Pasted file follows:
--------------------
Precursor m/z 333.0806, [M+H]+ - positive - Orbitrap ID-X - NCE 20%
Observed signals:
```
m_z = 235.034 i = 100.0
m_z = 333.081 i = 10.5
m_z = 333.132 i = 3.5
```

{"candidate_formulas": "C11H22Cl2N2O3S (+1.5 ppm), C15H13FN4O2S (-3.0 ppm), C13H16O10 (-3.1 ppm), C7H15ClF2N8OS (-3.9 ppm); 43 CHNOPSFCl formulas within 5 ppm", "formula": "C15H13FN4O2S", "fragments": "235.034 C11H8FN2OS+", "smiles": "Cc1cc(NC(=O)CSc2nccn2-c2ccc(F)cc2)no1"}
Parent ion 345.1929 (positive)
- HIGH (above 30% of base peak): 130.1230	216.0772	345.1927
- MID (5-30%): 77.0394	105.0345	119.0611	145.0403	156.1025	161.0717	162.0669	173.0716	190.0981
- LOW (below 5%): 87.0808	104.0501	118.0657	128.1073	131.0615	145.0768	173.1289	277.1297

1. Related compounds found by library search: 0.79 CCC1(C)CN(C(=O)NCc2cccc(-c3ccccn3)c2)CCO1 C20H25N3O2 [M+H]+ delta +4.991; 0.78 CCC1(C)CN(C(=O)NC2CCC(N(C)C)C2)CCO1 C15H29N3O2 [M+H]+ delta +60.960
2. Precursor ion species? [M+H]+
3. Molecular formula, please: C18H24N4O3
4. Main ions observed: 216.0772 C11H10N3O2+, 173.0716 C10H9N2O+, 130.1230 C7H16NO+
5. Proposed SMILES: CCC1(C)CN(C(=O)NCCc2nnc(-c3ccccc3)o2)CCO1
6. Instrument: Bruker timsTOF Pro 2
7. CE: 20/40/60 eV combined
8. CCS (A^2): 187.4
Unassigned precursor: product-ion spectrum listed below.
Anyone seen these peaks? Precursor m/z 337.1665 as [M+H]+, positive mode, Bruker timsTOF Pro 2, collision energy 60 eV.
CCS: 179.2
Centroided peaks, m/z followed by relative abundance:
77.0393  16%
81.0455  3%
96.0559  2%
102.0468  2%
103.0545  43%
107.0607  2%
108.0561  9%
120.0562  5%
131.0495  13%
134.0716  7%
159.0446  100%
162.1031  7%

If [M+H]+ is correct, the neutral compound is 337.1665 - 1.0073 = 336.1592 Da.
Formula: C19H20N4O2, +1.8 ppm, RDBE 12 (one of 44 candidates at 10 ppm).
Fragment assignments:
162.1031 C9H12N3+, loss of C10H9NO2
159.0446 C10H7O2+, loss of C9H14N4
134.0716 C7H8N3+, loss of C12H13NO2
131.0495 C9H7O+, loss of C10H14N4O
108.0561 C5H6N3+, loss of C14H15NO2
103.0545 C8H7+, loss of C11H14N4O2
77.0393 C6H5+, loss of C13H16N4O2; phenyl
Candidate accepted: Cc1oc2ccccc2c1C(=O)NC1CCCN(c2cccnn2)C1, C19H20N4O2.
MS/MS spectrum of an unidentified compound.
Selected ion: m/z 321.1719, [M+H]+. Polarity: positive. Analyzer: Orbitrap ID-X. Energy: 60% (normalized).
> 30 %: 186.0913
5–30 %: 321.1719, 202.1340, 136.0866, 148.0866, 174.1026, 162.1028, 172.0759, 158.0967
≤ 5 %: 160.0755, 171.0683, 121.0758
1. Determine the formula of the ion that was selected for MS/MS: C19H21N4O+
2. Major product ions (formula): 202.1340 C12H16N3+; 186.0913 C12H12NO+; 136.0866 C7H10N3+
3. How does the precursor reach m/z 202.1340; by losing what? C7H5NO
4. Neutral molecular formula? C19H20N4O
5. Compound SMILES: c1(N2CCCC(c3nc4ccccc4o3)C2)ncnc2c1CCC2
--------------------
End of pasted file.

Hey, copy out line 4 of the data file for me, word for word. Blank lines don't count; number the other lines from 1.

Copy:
m_z = 235.034 i = 100.0